He knew the season was doomed to disappointment when we only suspected it, as we found out in the “A Football Life” film on Belichick and the ’09 season. “I just can’t get these guys to play the way I want them to,” he said in a candid, almost confessional, moment to Tom Brady late in a blowout loss to the Saints in Week 12. Six weeks later, their season ended with a 33-14 loss to the Ravens in which they fell behind, 24-0, in the first quarter. Probably the most unlikable Patriots team of the Belichick era, and certainly the most underachieving, and yet it still was a 10-win team. (Side note: Don’t you wish we had “A Football Life” film for every year Belichick has coached here? Is that too much to ask, NFL Films?)
9-7, missed playoffs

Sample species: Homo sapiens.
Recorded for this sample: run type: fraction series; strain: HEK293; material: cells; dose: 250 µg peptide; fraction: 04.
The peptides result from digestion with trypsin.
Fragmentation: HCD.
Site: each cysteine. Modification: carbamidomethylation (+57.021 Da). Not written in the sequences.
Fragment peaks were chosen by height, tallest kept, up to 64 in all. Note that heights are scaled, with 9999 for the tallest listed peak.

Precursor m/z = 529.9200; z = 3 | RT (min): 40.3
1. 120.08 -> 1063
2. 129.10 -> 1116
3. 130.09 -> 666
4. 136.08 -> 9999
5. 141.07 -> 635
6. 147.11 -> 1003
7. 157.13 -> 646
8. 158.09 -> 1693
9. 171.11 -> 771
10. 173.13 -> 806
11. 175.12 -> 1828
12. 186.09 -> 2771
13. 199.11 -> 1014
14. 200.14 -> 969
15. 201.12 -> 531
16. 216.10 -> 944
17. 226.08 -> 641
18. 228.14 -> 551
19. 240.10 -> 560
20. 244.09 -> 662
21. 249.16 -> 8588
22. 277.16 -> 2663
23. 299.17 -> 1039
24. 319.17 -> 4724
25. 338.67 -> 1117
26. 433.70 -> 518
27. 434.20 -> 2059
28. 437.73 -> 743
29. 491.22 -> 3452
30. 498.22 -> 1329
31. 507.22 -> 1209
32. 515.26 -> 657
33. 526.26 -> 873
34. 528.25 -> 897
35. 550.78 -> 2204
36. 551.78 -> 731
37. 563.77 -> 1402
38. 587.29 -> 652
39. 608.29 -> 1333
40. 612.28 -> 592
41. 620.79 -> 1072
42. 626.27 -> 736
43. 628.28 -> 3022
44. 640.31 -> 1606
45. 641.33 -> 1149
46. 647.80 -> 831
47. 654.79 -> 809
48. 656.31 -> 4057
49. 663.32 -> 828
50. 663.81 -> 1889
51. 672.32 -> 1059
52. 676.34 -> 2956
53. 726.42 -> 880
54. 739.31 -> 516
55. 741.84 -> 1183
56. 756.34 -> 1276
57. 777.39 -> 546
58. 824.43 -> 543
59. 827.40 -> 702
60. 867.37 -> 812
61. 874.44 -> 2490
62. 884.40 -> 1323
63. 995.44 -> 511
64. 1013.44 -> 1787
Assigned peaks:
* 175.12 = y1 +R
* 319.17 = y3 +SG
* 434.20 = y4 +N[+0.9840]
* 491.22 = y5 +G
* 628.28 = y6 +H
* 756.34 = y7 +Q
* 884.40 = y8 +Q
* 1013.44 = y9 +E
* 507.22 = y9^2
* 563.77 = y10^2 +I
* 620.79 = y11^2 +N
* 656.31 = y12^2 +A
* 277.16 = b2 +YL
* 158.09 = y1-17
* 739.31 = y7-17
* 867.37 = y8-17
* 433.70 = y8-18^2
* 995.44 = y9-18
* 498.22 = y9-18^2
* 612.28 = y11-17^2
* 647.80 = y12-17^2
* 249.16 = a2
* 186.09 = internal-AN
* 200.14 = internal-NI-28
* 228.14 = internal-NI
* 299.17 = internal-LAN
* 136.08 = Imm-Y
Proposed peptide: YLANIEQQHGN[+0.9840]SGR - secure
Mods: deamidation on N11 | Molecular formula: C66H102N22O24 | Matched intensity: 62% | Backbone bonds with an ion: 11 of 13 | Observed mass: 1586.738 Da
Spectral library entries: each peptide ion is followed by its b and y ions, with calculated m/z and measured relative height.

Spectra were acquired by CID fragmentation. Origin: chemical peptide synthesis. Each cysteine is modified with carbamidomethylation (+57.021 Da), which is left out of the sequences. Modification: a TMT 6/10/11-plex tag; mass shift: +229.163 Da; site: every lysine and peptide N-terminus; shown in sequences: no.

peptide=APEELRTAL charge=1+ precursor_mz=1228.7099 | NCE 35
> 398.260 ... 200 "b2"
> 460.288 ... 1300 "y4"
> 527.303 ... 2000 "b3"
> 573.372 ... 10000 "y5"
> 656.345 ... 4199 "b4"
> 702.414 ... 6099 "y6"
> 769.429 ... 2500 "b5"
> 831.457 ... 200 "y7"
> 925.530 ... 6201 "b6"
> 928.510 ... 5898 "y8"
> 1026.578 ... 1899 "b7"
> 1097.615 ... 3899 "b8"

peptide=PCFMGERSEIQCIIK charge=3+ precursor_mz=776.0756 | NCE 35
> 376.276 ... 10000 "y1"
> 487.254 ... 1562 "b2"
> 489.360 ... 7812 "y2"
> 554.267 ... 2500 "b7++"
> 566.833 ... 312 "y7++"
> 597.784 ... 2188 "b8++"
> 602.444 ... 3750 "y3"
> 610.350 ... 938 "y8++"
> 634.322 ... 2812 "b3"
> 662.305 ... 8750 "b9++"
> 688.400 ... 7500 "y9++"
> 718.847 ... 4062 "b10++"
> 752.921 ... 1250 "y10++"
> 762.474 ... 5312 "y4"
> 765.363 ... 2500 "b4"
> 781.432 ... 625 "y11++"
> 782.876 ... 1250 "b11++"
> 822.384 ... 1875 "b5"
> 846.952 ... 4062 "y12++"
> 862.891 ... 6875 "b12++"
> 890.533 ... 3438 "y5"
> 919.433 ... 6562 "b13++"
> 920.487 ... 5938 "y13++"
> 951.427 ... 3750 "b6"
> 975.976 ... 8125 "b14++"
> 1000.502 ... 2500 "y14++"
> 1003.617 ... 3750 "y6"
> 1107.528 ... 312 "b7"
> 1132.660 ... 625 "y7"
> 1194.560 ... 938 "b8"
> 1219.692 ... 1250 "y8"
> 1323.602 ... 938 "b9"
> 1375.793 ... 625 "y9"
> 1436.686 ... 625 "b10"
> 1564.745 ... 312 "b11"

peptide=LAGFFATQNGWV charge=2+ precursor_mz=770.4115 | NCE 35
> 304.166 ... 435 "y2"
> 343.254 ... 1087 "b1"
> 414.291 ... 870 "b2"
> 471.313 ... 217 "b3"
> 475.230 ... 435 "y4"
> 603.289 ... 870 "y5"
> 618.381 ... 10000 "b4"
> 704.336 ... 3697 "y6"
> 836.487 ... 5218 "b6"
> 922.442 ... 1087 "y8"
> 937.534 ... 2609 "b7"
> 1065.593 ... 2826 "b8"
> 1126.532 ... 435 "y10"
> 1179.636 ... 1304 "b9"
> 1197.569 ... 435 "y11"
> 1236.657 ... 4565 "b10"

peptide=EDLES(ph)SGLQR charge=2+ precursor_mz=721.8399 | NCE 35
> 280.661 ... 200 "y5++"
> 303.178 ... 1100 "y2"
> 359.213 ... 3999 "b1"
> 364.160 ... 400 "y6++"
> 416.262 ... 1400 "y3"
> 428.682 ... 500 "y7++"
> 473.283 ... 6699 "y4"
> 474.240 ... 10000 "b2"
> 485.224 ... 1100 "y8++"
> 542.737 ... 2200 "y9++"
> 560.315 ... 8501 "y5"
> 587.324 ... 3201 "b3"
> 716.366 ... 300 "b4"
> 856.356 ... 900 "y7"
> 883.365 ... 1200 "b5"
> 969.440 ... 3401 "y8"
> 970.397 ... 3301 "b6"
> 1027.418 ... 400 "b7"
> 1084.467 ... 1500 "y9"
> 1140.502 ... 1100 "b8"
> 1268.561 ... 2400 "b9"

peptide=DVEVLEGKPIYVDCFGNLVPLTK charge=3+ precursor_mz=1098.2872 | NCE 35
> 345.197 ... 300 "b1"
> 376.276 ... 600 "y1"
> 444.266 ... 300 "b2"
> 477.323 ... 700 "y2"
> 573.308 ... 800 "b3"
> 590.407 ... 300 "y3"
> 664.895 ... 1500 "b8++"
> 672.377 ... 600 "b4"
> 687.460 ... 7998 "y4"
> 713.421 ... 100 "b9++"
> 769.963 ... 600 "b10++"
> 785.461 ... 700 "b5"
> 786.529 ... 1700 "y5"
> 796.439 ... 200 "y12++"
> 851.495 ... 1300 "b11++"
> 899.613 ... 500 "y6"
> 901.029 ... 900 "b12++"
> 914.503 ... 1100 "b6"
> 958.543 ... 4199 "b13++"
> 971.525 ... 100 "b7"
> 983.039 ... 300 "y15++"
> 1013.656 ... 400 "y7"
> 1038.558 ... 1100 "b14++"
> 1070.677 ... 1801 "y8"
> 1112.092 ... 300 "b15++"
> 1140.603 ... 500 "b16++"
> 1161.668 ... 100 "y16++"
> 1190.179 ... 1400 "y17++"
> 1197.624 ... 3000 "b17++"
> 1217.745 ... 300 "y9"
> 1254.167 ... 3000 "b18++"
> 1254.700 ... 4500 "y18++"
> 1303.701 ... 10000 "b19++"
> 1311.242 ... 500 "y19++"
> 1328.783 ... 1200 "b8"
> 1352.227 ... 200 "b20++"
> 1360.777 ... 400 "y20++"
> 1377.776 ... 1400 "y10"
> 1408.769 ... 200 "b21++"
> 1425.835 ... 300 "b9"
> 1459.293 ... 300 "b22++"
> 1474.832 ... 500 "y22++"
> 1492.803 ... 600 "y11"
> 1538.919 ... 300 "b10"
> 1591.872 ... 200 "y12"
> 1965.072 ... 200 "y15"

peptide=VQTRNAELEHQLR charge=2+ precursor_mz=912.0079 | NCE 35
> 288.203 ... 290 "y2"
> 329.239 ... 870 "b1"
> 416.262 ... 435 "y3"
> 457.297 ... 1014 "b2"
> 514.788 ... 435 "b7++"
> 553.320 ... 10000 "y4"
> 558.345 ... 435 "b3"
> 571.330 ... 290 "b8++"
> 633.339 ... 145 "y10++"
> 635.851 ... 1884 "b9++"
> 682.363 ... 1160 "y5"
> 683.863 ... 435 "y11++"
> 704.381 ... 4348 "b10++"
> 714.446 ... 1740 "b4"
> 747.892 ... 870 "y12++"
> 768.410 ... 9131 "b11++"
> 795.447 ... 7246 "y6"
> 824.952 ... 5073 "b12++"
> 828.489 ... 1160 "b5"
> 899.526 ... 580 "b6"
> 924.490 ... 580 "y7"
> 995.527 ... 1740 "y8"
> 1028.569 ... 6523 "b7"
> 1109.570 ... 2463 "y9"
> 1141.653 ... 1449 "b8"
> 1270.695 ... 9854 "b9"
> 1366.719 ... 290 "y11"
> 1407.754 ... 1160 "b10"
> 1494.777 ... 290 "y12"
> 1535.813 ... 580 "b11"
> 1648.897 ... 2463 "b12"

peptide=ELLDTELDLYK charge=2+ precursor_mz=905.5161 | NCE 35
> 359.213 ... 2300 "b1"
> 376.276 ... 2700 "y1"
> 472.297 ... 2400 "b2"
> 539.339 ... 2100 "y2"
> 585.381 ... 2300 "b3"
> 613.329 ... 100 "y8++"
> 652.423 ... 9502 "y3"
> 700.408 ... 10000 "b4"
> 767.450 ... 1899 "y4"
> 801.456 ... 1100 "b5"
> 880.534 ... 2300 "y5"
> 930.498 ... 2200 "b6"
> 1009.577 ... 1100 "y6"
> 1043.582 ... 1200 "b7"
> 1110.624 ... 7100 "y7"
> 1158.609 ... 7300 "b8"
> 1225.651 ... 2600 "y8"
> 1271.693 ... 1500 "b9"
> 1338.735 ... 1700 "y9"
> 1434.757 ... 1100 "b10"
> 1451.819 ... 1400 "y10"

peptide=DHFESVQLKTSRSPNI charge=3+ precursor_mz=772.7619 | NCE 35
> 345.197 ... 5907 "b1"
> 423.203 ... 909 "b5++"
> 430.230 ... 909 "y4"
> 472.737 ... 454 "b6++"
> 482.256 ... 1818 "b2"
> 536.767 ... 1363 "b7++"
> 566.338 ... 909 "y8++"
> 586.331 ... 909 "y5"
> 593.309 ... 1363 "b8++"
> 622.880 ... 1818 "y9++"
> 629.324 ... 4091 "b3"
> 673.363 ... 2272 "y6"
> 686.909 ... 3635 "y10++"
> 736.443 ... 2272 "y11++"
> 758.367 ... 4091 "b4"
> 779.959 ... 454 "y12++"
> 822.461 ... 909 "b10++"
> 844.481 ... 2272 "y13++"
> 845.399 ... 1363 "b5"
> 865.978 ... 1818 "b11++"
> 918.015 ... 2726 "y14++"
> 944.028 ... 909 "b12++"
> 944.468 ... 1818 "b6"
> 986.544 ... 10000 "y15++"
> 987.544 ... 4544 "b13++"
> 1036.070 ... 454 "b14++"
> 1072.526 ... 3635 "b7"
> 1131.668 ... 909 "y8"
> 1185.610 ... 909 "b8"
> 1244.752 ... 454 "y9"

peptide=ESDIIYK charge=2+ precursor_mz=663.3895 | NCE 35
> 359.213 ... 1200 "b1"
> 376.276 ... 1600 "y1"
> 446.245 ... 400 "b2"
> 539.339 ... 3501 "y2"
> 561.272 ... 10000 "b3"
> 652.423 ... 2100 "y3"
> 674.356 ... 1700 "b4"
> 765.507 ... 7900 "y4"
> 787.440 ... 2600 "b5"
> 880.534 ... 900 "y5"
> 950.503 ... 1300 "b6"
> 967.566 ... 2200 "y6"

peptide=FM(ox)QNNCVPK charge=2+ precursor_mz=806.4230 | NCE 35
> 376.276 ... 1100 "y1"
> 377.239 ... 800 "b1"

It might not be accurate to call it a Super Bowl hangover since the Patriots did open their season with three straight wins (including a 30-14 victory over the Steelers in Gillette Stadium’s grand opening). But they lost four in a row and five of seven in the middle of the schedule, and while they did try to amend the defense during the season (see ya, Steve Martin), the fundamental problems — such as the trio of painfully slow safeties — couldn’t be repaired until the offseason.
12-4, lost AFC Championship to Colts
Maybe the Patriots were right in not meeting Deion Branch’s contract demands. But there was no excuse in not adequately replacing him. Peyton Manning is still looking for his first ring if Belichick had given Brady better options than Reche Caldwell and Jabar Gaffney. Major points deduction for the wasted opportunity in Brady’s prime.
10-6, lost in Divisional Round to Broncos